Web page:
Certainly, we have seen her capable of that; she has previously defended her wish for her husband’s death as conditional, never a direct intention, over the dead man’s body and bible, in order to convince Martin. But just as she is about to argue her innocent, we see that Martin’s cowardice has so completely unnerved her that she cannot go forward: there is no longer anyone there to wipe away her tears, she argues. Any power of life and death that she might have imagined for herself has disappeared. Without love, death is the only alternative, and she invites herself into Death’s arms by the logical admissions of desiring the end of her abusive husband’s life. This is a society that permits no allowance for women, for the weak, for the poor. Only the strong of faith and self-aggrandizement easily survive. And Dreyer’s great psychological study ends with what we know will be her body on the burning pyre.
When Dreyer’s film was first show in theaters both in Denmark and England, critics found its bleak message nearly unbearable, and criticized the work on just that account. Many viewers, moreover, saw the film as a kind metaphor for the political events of the day, particularly German Nazism and the Holocaust. Dreyer denied those parallels, but did feel it was prudent, given these interpretations, to leave his country for the neutral Sweden for much of the rest of World War II.
In fact, the solemn dictates of the old men of this Danish community, as ugly and harsh as they are, might be seen far more sensible and tamer—particularly given the these men’s own spiritual doubts and fears—that anything the Nazi’s did, and particularly the attempted extermination of an entire religion and ethnicity. Dreyer’s world may be a miserably dictatorial and immoral world, but those destroyed are not masses of human beings, and the comparison, is accordingly, a weak one, which diminishes the tragedy of the 20th century.
I would rather see Dreyer’s work as a brilliant proto-feminist work that argues for education and knowledge over superstition and paternal dominance. If the elders of Dreyer’s Day of Wrath control the lives of their closed society, that control is ultimately laughable since they too must face the Dies Irae. Surely the Nazi’s never imagined facing an eerily terrifying “day of wrath”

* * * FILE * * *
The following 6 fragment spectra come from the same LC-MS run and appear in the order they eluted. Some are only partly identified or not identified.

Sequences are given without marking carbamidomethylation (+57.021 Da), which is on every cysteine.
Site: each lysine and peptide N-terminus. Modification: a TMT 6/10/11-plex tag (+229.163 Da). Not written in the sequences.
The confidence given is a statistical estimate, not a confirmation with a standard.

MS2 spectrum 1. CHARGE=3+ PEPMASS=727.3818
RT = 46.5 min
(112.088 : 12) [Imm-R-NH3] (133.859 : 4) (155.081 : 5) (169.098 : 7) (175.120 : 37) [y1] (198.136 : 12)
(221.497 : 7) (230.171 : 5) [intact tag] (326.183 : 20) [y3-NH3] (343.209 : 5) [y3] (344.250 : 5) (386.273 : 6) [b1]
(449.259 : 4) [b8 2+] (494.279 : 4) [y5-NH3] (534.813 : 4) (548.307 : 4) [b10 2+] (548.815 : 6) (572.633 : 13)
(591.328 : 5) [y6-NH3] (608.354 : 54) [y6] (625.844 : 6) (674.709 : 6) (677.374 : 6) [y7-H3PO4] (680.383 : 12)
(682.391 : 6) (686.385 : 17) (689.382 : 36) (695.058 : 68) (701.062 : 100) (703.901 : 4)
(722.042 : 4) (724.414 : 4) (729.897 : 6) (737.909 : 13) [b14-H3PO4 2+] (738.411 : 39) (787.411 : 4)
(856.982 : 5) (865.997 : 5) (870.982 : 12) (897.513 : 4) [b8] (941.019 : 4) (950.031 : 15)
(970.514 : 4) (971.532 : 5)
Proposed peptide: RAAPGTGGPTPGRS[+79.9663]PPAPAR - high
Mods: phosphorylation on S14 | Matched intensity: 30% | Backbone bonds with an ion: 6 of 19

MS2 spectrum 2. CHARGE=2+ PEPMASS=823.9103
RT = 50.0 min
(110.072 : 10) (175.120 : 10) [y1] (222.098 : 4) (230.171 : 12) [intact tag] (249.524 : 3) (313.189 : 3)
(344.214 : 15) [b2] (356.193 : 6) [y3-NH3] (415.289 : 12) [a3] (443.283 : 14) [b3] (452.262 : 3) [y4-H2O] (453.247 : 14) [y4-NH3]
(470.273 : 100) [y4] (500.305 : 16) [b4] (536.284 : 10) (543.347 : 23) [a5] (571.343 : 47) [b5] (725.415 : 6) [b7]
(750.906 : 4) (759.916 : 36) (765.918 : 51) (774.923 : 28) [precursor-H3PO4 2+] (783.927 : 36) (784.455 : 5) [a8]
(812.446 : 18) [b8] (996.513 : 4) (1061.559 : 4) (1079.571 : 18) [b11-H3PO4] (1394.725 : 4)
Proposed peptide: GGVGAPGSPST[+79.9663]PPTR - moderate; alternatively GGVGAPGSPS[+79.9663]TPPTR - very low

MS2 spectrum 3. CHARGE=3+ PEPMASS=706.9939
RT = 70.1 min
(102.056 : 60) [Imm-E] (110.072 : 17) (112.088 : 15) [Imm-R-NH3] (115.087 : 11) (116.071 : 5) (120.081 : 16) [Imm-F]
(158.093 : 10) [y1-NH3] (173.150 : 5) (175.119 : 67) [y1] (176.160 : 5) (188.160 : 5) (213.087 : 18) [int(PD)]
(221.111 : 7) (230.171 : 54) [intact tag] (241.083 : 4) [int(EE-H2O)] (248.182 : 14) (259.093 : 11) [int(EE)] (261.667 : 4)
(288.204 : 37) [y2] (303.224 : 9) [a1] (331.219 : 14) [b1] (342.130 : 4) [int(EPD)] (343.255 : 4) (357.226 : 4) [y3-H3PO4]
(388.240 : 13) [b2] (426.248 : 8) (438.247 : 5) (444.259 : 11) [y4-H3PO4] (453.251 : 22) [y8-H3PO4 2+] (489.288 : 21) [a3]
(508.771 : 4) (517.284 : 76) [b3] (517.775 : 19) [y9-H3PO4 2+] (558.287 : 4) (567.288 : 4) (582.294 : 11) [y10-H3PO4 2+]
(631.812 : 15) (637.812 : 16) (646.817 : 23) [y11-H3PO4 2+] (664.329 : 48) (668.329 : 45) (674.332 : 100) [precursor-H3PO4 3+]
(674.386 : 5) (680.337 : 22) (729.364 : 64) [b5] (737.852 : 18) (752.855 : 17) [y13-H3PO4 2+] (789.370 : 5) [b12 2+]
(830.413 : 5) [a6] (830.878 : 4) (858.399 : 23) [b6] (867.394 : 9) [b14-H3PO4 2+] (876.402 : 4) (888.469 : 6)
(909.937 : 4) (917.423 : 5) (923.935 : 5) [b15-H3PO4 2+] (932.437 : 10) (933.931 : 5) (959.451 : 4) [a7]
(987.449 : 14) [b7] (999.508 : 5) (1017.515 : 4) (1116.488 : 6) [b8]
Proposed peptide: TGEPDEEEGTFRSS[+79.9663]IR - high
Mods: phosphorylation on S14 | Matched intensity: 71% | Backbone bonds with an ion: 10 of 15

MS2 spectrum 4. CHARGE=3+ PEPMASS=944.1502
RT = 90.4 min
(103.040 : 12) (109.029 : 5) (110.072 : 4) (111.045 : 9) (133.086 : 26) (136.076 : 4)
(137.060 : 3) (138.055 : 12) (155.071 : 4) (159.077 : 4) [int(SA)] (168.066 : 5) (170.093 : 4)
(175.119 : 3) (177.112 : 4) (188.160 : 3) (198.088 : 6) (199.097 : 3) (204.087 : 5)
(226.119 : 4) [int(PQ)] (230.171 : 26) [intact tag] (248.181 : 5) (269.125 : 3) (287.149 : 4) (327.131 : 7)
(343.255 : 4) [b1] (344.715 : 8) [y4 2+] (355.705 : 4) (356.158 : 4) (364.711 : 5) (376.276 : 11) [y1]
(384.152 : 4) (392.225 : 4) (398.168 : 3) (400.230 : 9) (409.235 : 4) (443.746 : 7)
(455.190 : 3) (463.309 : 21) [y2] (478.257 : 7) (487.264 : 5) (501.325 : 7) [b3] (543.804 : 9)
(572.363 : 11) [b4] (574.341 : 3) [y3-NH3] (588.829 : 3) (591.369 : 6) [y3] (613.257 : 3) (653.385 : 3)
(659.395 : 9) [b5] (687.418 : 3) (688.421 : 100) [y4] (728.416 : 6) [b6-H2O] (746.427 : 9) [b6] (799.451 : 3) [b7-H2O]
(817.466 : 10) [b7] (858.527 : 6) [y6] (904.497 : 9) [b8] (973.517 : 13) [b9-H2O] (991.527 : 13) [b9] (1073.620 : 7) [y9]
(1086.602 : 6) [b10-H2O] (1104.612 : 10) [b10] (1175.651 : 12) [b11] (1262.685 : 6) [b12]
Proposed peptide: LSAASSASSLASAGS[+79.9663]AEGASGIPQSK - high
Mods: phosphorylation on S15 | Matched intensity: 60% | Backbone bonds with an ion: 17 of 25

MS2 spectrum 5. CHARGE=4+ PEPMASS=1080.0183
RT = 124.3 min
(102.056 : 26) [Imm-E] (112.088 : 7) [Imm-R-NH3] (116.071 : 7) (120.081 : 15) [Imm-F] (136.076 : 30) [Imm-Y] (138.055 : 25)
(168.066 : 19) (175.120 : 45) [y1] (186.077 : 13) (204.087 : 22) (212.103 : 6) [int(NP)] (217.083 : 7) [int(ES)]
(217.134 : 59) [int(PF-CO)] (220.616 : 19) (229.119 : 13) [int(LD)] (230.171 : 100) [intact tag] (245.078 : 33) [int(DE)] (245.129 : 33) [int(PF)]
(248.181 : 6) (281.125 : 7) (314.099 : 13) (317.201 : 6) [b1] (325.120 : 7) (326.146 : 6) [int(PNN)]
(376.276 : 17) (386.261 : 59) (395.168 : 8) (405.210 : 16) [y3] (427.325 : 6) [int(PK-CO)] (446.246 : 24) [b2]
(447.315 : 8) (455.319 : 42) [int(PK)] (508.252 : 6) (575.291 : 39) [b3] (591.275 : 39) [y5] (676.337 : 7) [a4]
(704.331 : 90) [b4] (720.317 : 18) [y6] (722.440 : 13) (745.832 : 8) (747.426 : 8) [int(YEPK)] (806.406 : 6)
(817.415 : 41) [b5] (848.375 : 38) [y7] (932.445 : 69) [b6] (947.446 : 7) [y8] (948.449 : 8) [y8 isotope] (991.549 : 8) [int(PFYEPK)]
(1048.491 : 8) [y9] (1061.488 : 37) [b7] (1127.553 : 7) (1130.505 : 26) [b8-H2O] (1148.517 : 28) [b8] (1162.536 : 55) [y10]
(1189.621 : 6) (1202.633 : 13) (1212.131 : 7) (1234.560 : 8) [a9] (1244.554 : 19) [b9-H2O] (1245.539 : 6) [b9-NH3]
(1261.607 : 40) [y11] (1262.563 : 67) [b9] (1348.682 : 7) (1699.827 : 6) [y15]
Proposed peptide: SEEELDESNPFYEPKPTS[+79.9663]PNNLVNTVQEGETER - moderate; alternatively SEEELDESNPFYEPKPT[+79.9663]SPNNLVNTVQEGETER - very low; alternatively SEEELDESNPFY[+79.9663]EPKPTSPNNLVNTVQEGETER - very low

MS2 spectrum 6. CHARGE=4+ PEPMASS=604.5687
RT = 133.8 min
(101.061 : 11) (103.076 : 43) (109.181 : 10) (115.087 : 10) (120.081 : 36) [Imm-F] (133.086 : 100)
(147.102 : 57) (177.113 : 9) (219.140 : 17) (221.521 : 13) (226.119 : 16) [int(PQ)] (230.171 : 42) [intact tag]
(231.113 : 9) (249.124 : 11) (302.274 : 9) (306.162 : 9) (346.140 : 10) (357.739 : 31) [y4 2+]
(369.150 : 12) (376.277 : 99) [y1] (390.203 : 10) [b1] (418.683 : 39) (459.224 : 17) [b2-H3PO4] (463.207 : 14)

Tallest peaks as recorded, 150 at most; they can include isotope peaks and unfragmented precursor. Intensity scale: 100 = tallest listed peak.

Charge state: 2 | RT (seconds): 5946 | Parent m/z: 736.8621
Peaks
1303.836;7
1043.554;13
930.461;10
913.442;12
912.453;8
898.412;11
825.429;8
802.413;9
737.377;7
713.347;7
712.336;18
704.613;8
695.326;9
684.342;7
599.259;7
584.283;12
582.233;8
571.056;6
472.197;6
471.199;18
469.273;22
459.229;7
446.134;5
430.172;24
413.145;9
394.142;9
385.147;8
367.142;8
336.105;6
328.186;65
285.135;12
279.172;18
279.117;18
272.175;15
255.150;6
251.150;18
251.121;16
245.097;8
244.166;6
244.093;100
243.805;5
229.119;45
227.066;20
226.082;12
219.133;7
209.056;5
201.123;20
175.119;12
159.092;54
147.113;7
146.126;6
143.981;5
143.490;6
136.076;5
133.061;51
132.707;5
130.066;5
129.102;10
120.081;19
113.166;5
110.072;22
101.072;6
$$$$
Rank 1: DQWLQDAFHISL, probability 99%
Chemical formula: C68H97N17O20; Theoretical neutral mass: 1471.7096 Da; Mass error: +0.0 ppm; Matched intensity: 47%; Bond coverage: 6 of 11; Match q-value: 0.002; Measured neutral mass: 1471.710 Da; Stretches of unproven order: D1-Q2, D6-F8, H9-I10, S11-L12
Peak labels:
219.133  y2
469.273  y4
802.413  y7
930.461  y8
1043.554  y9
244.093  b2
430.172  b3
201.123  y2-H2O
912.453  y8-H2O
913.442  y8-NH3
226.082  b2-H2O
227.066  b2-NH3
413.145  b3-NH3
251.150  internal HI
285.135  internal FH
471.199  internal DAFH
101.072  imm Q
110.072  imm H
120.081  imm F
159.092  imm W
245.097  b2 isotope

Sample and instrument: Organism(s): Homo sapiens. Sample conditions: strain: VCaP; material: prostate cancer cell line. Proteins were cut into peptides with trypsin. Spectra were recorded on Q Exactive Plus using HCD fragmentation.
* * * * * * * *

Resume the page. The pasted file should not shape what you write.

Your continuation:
Will dissolve the
World in ashes
As foretold by
David and the Sibyl!
How much tremor there will be,
When the Judge will come,
Investigating everything strictly!
Los Angeles, April 27, 2014
Sunday, April 27, 2014
by Douglas Messerli
Frances Goodrich and Albert Hackett (screenplay), W. S. Van Dyke (director) The Thin Man / 1934
Early on in W. S. Van Dyke’s comic The Thin Man, Nora Charles follows her dog Asta into a posh nightclub where her husband, Nick has been drinking. As he generally does, he immediately orders her a drink, as they sit down to talk. Nora (Mina Loy) asks Nick (William Powell) how many drinks he’s already had, and he answers, this is my sixth, in response to which, she immediately orders another five drinks to me lined up for consummation. She is, as she explains, intent on “catching up.” In fact, throughout this film Nora is determined to “catch up” with her new husband, to discover his past affairs, to meet his rather eccentric criminal friends, and to attempt to catch up on his exploits concerning an odd inventor who goes missing and is soon sought out for murder.
The film follows the adventures of the inventor (Gilbert Wynant [William Henry]), his greedy ex-wife, his current double-timing mistress, his perversely psychologist-reading son, and his rather ordinary and charming daughter, all of whom, along with others, are swept up into a series of crimes and murders, which more and more draws ex-detective Nick into its vortex as he attempts to uncover the actual murderer, which does only by inviting all of the possible suspects to his home for dinner.